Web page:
Heavier bosons and their function and detection

In summary: W and H are like a buddhist monk. They have a very low ground state, but need a lot of external excitation to get excited.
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Ranku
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Heavier bosons like ##W## or ##H## require high energy accelerator to be detected. Yet these bosons fulfill their function in the ambient energy of the universe. Why is it that their detection takes high energy environment but their function is possible in lower ambient energy?
 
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  • #2
Ranku said:
Heavier bosons like ##W## or ##H## require high energy accelerator to be detected.

They require a high energy experiment to be detected as separate particles. They do not require a high energy environment to function as quantum fields.
 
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  • #3
PeterDonis said:
They require a high energy experiment to be detected as separate particles. They do not require a high energy environment to function as quantum fields.
So can these quantum fields be equivalently seen as virtual particles, that become real detectable particles upon the impartation of high energy?
 
  • #5
Ranku said:
So can these quantum fields be equivalently seen as virtual particles,

No, these are different (but of course related) concepts. "Virtual particle" is a name for certain part of mathematics that we use when we do perturbative calculations. And this is the only place where virtual particles appear. Quantum fields are basic objects in QFT and trying to think that they can be equivalently seen as something else is not a good idea. You replace one relatively hard concept with other which you think is easier to grasp, and it's not. Fields are fields. Virtual particles are virtual particles, and real particles are yet another concept - a very specific states of the field. You can't mix those three concepts, they are important all by their own.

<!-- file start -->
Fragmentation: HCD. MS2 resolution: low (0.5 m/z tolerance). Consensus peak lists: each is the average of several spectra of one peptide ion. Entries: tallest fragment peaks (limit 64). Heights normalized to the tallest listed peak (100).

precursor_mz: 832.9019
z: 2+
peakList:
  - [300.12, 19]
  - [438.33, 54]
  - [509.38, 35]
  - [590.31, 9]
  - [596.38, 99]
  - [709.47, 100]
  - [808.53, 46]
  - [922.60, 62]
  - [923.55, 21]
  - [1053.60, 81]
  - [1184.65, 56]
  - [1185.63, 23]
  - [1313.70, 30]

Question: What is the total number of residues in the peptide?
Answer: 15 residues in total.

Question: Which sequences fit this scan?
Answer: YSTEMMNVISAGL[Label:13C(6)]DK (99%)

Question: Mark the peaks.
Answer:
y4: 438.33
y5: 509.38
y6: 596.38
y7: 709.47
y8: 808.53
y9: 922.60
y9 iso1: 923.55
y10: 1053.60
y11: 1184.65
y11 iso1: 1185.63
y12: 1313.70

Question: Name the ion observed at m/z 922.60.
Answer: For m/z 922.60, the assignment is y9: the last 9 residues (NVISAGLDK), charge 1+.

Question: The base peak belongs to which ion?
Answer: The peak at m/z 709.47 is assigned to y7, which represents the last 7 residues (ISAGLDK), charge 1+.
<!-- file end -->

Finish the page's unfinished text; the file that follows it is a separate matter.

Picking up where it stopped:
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  • #6
PeterDonis said:
They require a high energy experiment to be detected as separate particles. They do not require a high energy environment to function as quantum fields.
W and H are like a buddhist monk. They have a very low ground state, but need a lot of external excitation to get excited. :oldbiggrin:
 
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Related to Heavier bosons and their function and detection

1. What are bosons?

Bosons are a type of elementary particle that have integer spin, meaning they have a whole number value for their intrinsic angular momentum. They are one of the two main categories of subatomic particles, the other being fermions.

2. Why are heavier bosons important?

Heavier bosons are important because they provide evidence for the existence of the Higgs field, which is responsible for giving particles mass. The discovery of heavier bosons can help us better understand the fundamental forces of the universe and the nature of matter.

3. How are heavier bosons detected?

Heavier bosons are detected using particle accelerators, such as the Large Hadron Collider (LHC) at CERN. These accelerators use powerful magnets to accelerate particles to high speeds and then collide them, producing a variety of subatomic particles, including heavier bosons. Scientists can then analyze the data to identify the presence of these particles.

4. What is the function of heavier bosons?

The function of heavier bosons is to carry the fundamental forces of nature, such as the strong and weak nuclear forces. They also play a role in the process of particle decay and the formation of atoms and molecules.

5. Are there any practical applications of studying heavier bosons?

Studying heavier bosons can lead to a better understanding of the fundamental forces of nature, which can have practical applications in fields such as technology and medicine. For example, the discovery of the Higgs boson has led to advancements in medical imaging technology.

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